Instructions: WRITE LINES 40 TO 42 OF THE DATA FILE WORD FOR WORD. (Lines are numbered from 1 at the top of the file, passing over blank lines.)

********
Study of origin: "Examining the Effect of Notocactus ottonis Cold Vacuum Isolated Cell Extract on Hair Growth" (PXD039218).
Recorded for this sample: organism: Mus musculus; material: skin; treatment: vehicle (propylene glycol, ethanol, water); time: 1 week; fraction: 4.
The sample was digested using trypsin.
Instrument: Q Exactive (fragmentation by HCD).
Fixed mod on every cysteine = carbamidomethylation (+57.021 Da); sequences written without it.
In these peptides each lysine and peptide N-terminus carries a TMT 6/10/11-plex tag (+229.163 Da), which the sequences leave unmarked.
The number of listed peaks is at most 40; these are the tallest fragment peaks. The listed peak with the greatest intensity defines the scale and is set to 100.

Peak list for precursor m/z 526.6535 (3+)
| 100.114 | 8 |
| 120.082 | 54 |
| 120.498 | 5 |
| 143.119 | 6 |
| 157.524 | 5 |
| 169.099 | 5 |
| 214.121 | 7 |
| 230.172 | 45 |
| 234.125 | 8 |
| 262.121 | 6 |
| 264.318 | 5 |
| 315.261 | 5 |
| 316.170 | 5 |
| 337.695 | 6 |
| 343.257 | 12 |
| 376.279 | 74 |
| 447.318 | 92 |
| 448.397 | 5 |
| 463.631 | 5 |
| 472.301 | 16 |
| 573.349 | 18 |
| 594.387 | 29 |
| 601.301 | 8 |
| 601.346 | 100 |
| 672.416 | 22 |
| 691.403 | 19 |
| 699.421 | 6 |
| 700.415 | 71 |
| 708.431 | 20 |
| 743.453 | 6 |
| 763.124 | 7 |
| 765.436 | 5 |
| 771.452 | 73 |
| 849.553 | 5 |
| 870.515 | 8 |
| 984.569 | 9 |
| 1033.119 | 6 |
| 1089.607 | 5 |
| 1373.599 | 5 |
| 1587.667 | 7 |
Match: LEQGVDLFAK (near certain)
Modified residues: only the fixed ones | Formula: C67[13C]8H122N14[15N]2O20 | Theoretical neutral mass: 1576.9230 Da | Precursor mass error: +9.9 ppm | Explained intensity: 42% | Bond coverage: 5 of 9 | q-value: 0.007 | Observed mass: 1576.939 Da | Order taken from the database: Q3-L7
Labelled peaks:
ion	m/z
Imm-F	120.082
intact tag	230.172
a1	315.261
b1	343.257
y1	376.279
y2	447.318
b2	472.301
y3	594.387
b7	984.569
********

| 765.436 | 5 |
| 771.452 | 73 |
| 849.553 | 5 |